And I'm not even sure that THIS "sysroot" tree should be the same as the
one you may (or may not) pass to gcc's configure with --sysroot.  It's
just: the place where non-toolchain packages that are compiled using a
particular cross compiler will go.  E.g. you'd configure mingw-zlib with

"/usr/sysroot/" as a literal string, not a virtual placeholder that
means /usr/$target.  This so-called "sysroot" is DIFFERENT than

Remember, here's the fedora-mingw filesystem that was the motivating idea:

  +- etc
  |   |
  |   +- rpm
  |       |
  |       +- macros.mingw32
  +- usr
      +- bin   - Links to cross compiler toolchain
      |   |
      |   +- i686-pc-mingw32-cpp
      |   +- i686-pc-mingw32-gcc
      |   +- i686-pc-mingw32-g++
      |   +- ... etc..
      +- lib
      |   |
      |   +- rpm
      |       |
      |       +- mingw32-defs   - custom helper scripts for
auto-requires, binary stripping, etc
      |       +- - extra DLL names
      |       +- - discover required DLL names
      +- i686-pc-mingw32  - root of mingw toolchain and binaries - see
next diagram

  +- bin  - Cross compiler toolchain
  |   |
  |   +- cpp
  |   +- gcc
  |   +- g++
  |   +- ... etc ...
  +- lib  - Cross compiler toolchain support libraries / files
  +- sys-root  - root for cross compiled binaries
      +- mingw
          +- bin     - cross-compiled binaries & runtime DLL parts
          +- doc     - documentation
          +- include - include files for cross compiled libs
          +- lib     - cross-compiled static libraries & linktime DLL parts
          |   |
          |   +- pkgconfig  - pkg-config definitions for libraries
          +- share
              +- man

Except I may have misinterpreted. I keep referring to:

as distinct from

But I think a proper interpretation of the fedora diagram is

which is STILL distinct from

> As Cygwin native EXEs they depend on the libraries
> in /usr, not those under /usr/$target.  Therefore is it unnecessary to
> put the /usr/$target/lib DLLs in /usr/$target/bin, because the EXEs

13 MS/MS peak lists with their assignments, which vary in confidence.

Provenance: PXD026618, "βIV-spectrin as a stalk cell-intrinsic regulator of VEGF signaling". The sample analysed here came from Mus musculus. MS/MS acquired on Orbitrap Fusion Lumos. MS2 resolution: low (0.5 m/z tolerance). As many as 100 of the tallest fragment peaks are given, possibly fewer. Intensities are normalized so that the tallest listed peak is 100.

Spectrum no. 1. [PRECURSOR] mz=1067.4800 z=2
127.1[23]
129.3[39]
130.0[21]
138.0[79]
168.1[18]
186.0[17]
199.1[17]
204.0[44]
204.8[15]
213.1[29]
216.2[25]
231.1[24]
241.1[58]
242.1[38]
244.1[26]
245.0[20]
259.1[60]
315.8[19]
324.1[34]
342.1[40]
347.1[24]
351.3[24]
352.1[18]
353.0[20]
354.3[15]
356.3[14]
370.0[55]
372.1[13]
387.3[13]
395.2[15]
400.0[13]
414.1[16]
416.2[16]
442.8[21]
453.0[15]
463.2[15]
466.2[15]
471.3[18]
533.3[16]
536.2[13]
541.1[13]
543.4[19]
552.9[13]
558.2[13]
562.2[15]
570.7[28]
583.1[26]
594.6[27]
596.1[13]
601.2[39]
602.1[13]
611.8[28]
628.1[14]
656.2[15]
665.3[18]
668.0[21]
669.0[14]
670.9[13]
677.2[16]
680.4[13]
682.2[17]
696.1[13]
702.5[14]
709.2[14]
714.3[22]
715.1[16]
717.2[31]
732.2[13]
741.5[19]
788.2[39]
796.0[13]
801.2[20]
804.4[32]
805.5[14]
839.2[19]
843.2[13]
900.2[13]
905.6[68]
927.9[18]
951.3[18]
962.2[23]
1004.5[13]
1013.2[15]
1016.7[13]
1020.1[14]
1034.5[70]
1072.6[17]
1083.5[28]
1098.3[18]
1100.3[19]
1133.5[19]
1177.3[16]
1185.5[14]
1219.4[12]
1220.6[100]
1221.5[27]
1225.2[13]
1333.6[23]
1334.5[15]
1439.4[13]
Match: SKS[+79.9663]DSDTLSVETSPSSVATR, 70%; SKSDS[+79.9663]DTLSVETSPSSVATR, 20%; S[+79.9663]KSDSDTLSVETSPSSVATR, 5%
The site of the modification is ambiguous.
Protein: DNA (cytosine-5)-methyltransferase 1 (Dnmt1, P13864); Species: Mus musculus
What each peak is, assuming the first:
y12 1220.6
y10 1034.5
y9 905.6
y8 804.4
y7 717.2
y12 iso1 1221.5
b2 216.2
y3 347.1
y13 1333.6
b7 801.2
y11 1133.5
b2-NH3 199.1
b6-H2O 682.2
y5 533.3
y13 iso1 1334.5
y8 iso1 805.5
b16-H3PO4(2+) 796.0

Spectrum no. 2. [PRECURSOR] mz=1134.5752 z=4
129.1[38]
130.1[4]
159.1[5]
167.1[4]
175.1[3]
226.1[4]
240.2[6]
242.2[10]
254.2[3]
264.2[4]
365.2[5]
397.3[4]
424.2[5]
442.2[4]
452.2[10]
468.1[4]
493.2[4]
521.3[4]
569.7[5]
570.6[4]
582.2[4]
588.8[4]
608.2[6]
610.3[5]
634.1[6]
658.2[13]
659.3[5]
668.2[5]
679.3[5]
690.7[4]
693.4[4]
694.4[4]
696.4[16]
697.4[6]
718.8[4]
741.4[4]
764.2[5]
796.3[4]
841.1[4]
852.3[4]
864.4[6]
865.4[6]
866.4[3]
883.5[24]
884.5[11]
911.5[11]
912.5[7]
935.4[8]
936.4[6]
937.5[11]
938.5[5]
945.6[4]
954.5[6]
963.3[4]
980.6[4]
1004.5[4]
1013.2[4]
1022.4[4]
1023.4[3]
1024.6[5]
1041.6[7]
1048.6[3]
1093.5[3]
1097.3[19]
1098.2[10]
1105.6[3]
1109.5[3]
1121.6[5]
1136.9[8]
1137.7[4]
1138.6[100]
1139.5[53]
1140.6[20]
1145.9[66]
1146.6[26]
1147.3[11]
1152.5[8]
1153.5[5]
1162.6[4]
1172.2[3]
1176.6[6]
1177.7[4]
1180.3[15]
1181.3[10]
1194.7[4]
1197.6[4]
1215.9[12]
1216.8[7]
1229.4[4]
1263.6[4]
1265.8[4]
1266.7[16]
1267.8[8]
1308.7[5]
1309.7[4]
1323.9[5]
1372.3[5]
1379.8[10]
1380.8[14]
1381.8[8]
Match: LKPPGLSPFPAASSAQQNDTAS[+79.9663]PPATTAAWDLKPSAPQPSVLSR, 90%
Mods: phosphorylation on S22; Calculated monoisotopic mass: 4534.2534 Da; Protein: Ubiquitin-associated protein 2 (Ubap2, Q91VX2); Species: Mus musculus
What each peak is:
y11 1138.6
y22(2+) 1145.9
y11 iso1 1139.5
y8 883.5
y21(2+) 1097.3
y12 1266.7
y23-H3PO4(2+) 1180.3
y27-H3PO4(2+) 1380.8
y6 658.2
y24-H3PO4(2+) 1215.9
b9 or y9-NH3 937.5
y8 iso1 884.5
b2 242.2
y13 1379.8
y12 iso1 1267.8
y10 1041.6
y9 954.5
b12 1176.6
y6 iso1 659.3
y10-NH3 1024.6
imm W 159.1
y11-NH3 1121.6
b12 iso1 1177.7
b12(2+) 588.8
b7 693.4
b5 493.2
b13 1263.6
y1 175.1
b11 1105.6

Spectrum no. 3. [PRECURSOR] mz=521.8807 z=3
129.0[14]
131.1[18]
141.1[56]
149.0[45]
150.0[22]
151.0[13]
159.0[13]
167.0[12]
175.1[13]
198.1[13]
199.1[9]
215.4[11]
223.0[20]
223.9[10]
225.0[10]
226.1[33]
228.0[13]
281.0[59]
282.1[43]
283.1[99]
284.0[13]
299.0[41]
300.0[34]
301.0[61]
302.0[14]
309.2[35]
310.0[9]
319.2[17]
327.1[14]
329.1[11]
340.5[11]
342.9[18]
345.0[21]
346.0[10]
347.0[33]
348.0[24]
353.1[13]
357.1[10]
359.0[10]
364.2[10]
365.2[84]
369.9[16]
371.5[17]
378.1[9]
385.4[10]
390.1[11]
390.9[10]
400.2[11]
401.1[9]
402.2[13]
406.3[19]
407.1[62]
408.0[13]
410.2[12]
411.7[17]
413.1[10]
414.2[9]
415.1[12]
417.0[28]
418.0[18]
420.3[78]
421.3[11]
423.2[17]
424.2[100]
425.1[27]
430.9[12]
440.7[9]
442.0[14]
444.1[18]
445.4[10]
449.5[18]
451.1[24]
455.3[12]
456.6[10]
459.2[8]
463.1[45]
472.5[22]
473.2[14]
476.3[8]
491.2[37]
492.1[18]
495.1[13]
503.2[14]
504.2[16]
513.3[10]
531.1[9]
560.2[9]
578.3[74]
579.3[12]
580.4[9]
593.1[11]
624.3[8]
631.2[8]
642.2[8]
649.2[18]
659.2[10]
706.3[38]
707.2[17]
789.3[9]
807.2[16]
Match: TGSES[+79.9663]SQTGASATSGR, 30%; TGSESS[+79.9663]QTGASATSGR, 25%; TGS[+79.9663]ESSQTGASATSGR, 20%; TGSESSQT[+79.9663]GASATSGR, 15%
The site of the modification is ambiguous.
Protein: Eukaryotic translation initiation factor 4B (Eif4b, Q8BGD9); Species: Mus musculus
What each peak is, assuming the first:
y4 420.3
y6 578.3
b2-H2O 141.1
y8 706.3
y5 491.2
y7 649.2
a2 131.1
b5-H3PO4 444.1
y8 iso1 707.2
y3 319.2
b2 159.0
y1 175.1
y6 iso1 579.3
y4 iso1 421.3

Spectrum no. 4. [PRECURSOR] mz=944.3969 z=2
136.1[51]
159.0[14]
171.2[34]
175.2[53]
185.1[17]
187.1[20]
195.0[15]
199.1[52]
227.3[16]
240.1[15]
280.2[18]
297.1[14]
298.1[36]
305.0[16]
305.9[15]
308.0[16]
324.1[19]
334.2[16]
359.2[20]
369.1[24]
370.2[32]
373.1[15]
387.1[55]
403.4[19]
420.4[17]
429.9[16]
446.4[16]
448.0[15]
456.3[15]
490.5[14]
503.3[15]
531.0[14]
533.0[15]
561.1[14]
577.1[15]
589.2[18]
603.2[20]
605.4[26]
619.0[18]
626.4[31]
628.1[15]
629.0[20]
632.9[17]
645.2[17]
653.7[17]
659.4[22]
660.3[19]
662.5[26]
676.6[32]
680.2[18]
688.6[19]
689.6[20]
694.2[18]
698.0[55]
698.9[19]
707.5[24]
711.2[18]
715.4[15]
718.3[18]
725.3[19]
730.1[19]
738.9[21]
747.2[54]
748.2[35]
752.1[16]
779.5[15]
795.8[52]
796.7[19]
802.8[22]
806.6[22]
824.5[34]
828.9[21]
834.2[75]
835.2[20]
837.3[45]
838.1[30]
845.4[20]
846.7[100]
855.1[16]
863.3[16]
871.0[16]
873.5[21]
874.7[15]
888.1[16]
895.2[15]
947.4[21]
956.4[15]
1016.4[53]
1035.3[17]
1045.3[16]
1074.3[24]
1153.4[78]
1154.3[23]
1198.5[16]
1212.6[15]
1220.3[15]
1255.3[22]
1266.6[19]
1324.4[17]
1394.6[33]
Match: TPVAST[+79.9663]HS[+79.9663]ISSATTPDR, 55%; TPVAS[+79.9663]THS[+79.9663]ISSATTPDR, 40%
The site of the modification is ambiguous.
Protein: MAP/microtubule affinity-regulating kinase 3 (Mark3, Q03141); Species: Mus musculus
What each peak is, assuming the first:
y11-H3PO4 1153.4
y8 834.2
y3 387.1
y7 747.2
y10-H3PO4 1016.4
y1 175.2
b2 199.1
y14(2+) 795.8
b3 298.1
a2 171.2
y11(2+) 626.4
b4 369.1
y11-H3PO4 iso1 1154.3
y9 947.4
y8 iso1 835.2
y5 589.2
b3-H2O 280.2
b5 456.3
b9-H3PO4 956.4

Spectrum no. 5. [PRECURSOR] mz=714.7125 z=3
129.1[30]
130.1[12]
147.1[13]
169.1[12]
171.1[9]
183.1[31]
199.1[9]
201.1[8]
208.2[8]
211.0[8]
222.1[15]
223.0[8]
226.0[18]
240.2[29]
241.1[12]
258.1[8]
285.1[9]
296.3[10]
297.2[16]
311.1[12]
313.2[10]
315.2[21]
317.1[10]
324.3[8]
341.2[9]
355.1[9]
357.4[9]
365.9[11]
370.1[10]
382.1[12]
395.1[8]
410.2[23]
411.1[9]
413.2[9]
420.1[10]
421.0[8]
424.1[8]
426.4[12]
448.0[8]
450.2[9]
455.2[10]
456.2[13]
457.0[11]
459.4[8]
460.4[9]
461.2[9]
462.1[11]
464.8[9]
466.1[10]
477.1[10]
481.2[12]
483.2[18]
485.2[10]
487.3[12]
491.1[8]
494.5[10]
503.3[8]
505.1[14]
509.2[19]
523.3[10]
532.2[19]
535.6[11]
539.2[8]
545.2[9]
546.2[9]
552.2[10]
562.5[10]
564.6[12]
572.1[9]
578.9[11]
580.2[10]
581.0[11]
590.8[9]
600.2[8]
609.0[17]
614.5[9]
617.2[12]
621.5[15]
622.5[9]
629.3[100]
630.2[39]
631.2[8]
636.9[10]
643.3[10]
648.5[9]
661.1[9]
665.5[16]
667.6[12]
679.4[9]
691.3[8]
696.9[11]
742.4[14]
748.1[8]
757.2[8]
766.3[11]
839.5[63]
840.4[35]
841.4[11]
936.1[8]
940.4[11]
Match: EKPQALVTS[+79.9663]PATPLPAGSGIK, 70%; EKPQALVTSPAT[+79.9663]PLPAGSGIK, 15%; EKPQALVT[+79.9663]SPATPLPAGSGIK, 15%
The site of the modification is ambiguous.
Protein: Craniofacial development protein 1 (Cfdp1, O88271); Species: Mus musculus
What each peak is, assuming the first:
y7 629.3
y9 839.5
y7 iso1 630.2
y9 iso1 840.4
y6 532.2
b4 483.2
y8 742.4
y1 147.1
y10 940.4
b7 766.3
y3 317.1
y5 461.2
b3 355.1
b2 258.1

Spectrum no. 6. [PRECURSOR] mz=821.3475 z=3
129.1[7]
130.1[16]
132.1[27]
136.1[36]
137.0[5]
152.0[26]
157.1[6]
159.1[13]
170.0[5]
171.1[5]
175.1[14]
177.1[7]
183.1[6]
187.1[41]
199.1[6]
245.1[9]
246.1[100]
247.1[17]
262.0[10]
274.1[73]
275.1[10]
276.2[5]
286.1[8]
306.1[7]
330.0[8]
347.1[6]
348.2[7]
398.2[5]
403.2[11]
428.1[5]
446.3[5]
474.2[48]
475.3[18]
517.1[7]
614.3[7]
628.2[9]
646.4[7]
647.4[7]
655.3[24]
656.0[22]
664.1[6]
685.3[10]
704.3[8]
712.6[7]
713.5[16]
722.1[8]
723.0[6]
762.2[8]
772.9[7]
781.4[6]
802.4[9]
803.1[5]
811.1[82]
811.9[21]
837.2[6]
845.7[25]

> there don't need them.  

And I don't WANT to put them there.  I want to put them in a
$target-specific directory DISTINCT from the place that the
cross-compiler .exes go.

> Not only that, if you're not careful with PATH,
> then /usr/$target/bin/foo.exe will come before /usr/bin/foo.exe, and
> that's not good.

Well, sure, my normal cygwin $PATH wouldn't include
as a routine matter.  I said I want to be able to set it, temporarily
and as necessary, for testing.

Maybe I'd also have a batch file that starts up a cmd.exe window, with
no cygwin in sight, but with $PATH set to
C:/cygwin/usr/sysroot/mingw32/bin if I want to use some custom
mingw32-ish tool I've built. And it ought to be able to "find" all of
its DLLs...

>> Again, ONLY if you shackle Dave Korn and JonY together at the hip, and
>> require that all compiler versions, for any $target, remain in lockstep
>> forever.  I don't think that is fair to either maintainer.  (Or to John
>> Doe, if he steps forward to provide a $target=linux cross compiler).
> I suspect that a matching $major.$minor would be enough for NLS to work;
> that's why we wanted to know which version Dave would package next.  I
> would think that we're getting to the point that we can keep the Cygwin
> GCC up to date.

We're still stuck at 4.3.4 -- after five(?) years stuck at 3.4.x.  4.4.0
was released in April 2009.  4.5.0 three months ago.  I'm not knocking
DaveK, he's done great work.  But the mingw64 guys have reported issues
with 4.5.0 and want to provide 4.6.x (which is still in stage 1!).  I'm
betting that DaveK has no intention of shipping a non-released version
of gcc; and especially not one in stage 1: "During this period, changes
of any nature may be made to the compiler. In particular, major changes
may be merged from branches."

mingw64 plays at the bleeding edge. and cygwin do not.  I
reckon there will *always* be at least a minor version number difference
between them.

>> If /opt is completely unacceptable, then I'd prefer allowing the cross
>> toolchains to use $target-specific --datarootdirs.
>>    /usr/bin/$target-foo.exe
>>    /usr/$target/{bin,include,lib}
>>    /usr/$target/share/{info,man,locale} <<<--- datarootdir
>>    /usr/lib/gcc/$target/$version
> Remember that (AFAIK) only binutils and gcc will have runtime data
> (locales) because they are the only ones that are meant to be run; other
> packages (mingw*-runtime, mingw*-pthreads, mingw*-zlib, etc.) need no